The reunion with her sisters was extremely touching, and Amy explained that she felt as if she had found what she had been searching for all along. It suggests to us that the tale is about relations and where we stand in our family. Amy Tan's A Pair of Tickets Summary of Presentation: Summary of Short Story: Symbol: Climax of the Story: Themes: Conflict and Resolution: Connection to another Work: When Jing-Mei June-May , the main character, learns that her late mother has twin daughters living in China she soon has to make the decision on how to tell them that her mother is deceased. Through chance, a friend of Jing-mei's mother, still in China, spied the twins while shopping. First it can produce four types of time.
Upon hearing her mother's story Jing-Mei Woo is able to understand a great deal more about her mother and their relationship, as well as her own past. Have you ever sat and thought about the contributing elements that make you the person you are? In the western culture, blood, which is usually connected with red, symbolizes a sacrifice, death and also a bloodline. For the rest of her life, Suyuan secretly searches for her daughters from overseas, asking old friends in China to look anywhere for young twin girls. Another way Jing-Mei sees her father in a new light also occurs during the train ride. She met Canning Woo in the hospital. Each ticket should be valued on it's own merit. Blood also signifies your identity.
Finally Jing-Mei understands what her mother meant when she said someday her youngest daughter would know what it meant to be Chinese. He then asks the viewers to look in his hands, and he turns a pair of ticket to diamonds and says anything is possible when your man smells like old spice and. Although both of the authors write about the differences between genuine heritage and false ideas of heritage, Alice Walker conveys the differences characters by mainly describing what the three main characters do, say and think, while Amy Tan handles this material by mostly portraying what Jing Mei sees, hears and thinks. Jing-mei is searching for her Chinese identity; and several events throughout the story mirror her own process of accepting the Chinese identity that has always been in her. She was already Chinese, and it could not be helped. Common flaws include; rips, creases, stains, and fading.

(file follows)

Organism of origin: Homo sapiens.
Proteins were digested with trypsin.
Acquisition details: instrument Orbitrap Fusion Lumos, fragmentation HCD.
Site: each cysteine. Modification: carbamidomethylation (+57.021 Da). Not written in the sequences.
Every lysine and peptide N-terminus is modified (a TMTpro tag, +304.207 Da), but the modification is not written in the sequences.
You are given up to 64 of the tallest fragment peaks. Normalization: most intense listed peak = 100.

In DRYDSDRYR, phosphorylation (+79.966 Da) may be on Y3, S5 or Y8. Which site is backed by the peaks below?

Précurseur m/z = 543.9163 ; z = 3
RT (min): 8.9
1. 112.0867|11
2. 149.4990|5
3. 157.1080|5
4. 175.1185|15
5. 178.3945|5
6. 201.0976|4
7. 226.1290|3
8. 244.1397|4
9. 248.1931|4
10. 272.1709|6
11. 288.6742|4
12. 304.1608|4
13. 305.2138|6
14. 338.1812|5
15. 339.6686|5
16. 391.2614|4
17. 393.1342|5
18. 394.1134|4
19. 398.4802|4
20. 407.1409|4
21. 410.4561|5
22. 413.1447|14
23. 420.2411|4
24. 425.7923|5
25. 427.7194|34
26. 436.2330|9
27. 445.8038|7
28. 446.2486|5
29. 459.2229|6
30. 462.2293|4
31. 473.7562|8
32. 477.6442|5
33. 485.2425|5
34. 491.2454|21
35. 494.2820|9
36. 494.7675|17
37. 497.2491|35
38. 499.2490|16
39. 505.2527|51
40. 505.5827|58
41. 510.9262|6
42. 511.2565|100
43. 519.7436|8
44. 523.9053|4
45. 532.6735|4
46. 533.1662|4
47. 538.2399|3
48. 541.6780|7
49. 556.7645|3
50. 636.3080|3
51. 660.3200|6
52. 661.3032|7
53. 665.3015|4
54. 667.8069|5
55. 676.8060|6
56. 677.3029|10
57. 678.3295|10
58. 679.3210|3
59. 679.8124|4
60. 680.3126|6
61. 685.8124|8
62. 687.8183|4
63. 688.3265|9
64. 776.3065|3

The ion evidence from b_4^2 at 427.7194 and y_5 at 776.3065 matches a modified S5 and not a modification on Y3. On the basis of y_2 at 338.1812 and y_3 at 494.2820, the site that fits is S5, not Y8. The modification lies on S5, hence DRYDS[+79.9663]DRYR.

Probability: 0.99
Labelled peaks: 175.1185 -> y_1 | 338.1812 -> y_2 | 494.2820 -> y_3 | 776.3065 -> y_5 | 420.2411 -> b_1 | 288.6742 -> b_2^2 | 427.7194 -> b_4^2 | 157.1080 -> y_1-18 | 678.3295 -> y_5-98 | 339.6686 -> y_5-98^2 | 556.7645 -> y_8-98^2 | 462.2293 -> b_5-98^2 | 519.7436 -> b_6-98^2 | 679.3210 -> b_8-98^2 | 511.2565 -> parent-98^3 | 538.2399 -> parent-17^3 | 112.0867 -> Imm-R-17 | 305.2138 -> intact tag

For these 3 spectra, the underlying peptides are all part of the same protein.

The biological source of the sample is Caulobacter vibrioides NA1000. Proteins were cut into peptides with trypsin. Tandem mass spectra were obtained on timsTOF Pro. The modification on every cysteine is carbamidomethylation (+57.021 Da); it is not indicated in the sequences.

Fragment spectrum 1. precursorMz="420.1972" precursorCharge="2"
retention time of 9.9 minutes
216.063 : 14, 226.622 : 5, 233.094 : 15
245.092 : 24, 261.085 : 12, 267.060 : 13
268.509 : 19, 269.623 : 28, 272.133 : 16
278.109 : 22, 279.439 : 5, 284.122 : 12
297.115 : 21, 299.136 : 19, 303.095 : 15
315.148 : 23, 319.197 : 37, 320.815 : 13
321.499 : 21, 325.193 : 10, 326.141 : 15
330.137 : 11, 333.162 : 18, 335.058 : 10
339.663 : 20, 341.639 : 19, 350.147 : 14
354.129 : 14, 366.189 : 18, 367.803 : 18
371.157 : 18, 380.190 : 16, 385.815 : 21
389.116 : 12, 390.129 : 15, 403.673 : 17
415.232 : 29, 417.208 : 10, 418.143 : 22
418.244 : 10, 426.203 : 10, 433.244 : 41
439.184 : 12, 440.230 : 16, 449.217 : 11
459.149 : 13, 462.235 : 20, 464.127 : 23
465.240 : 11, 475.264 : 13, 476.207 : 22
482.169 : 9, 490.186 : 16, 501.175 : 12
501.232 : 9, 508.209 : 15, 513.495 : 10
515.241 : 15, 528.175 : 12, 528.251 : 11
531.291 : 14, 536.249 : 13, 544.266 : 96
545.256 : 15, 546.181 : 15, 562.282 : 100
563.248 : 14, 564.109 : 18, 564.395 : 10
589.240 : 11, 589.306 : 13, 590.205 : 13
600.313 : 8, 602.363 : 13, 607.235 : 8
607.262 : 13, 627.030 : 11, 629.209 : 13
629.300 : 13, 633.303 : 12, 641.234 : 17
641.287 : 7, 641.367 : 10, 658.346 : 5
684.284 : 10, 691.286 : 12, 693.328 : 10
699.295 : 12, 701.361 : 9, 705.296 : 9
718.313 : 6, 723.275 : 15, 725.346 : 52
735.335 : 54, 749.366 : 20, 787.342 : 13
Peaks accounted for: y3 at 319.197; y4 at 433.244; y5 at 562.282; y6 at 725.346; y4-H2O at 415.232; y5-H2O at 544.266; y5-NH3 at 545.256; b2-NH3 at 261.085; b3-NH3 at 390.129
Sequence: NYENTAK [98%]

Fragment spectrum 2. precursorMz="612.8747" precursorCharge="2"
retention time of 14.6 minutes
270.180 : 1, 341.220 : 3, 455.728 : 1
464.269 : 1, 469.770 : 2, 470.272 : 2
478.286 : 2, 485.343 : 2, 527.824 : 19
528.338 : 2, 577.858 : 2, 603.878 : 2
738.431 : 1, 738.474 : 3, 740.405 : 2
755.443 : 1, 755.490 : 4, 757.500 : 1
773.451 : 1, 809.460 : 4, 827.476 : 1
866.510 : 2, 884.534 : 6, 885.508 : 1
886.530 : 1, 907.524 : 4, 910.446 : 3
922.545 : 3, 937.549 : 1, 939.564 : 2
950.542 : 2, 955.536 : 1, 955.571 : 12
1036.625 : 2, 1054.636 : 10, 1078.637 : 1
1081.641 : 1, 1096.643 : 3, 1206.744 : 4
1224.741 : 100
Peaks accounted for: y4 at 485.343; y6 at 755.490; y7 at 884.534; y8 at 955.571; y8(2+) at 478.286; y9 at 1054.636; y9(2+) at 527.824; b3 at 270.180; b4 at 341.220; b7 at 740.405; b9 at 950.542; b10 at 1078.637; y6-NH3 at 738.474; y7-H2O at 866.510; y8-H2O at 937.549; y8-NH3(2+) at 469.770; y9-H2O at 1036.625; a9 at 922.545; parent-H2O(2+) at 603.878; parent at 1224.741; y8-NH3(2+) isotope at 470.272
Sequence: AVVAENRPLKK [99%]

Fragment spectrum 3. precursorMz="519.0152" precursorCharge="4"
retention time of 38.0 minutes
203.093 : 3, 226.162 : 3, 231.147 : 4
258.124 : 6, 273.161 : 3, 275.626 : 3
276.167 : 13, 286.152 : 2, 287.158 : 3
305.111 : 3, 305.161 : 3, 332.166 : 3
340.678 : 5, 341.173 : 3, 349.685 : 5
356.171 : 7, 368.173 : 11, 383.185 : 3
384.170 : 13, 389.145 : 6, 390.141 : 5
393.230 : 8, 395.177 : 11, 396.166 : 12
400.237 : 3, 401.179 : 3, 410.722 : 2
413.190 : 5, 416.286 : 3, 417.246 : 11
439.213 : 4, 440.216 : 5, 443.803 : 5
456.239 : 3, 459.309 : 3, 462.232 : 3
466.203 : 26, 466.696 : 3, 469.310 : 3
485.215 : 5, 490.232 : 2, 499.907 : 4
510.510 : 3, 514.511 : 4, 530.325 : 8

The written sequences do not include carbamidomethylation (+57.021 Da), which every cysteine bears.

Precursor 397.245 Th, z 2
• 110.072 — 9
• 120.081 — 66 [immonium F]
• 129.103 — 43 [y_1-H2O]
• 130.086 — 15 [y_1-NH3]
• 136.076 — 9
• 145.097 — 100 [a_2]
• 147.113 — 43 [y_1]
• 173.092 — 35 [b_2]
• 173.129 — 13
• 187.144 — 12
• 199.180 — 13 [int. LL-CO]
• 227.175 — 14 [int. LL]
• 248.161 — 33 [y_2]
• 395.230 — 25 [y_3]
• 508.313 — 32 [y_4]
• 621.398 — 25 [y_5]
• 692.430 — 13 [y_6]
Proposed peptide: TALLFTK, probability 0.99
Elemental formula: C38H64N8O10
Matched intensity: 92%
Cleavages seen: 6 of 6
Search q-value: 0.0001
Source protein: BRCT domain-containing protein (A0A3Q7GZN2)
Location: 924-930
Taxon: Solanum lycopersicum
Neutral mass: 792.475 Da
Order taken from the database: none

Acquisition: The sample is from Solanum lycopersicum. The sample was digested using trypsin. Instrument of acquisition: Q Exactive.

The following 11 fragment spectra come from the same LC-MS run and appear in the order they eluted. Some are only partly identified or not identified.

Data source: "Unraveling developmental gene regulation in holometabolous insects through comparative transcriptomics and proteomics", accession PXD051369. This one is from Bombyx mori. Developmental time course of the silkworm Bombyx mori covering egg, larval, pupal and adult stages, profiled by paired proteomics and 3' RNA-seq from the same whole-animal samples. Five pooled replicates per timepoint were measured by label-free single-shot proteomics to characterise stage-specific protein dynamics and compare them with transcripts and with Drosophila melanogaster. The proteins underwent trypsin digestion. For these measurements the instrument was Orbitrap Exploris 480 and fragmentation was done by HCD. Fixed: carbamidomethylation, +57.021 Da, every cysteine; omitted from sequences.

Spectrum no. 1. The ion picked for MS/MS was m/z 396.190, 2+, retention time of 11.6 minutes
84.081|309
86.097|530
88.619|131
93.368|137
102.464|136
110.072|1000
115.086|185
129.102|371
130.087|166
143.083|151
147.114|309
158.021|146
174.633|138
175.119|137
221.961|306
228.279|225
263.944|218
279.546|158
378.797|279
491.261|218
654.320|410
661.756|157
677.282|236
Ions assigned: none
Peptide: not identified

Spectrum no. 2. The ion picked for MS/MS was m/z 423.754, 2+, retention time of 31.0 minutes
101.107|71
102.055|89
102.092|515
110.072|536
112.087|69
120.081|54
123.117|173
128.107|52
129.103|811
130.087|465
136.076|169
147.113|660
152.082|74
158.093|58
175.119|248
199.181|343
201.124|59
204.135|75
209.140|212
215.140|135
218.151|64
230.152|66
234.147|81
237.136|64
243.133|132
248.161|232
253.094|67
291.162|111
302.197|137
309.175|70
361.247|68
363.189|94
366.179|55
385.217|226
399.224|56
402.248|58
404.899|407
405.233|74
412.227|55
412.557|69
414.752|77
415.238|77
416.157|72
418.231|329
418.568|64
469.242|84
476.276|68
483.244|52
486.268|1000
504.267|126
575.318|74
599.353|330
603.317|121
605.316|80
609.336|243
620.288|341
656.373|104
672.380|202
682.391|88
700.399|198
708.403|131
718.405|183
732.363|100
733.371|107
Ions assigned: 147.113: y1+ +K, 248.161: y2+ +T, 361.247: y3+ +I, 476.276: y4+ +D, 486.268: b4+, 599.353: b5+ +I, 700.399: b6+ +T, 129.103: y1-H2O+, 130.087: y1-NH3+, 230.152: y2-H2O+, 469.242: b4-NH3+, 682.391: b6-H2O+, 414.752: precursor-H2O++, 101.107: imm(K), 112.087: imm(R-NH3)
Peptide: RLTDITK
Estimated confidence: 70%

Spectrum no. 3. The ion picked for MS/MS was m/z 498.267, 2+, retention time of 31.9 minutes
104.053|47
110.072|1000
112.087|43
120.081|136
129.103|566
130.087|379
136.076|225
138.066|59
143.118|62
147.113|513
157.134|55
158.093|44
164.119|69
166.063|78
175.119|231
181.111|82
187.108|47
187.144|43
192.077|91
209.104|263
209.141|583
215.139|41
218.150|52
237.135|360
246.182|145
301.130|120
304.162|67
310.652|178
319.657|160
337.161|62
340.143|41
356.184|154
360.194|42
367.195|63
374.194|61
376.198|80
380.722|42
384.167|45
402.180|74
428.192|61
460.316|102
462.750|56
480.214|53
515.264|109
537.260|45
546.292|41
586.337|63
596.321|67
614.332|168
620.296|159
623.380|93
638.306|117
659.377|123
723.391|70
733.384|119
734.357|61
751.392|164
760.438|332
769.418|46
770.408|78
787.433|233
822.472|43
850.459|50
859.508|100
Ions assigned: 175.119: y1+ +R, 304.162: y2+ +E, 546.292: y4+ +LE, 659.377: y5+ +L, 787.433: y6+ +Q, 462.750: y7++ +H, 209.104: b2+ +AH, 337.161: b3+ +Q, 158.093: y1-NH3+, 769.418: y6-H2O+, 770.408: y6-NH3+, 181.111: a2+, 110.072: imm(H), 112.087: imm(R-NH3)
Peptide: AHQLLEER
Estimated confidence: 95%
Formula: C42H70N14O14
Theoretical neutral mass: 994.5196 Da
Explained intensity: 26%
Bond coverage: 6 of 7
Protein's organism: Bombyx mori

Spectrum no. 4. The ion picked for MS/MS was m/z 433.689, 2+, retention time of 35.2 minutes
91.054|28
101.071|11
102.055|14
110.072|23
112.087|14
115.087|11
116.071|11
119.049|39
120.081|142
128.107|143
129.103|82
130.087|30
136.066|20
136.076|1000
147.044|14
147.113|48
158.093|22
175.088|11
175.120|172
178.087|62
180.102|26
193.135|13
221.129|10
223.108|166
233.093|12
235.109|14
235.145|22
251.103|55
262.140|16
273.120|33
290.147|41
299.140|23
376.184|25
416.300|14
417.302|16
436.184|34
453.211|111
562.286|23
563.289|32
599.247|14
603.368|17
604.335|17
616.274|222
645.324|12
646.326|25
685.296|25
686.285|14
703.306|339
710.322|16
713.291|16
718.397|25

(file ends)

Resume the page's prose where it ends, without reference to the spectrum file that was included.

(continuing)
And although we don't speak, I know we all see it. The train pulls into the station, and the visitors are met by Canning's great-aunt. She knew that by naming her daughter after their street, she was taking the first step in making her wholly American, and thus alienating her daughter from herself. The mother was already deceased, so with encouragement from her aunts, Jing-mei made the journey to China with her father to meet her long lost family. Only her skin and her hair are Chinese. Rose Hsu Half and Half, Without Wood A.
In the story, May June, does not understand her Chinese blood identity at the beginning. If she had only showed interest in her mother long ago she would have been happier for much longer. The sisters are hoping to reunite with their mother but unfortunately Jing-mei's mother had died briefly before. They had watched quietly for the picture to develop just as Jing-mei's father and Aiyi had. The Chinese hotel that she stays at is also a comforting surprise because it unities both American and Chinese cultures. Moreover customers used to buy their tickets directly from the. Tone: The author wrote this book using Ying-mei as the narrator.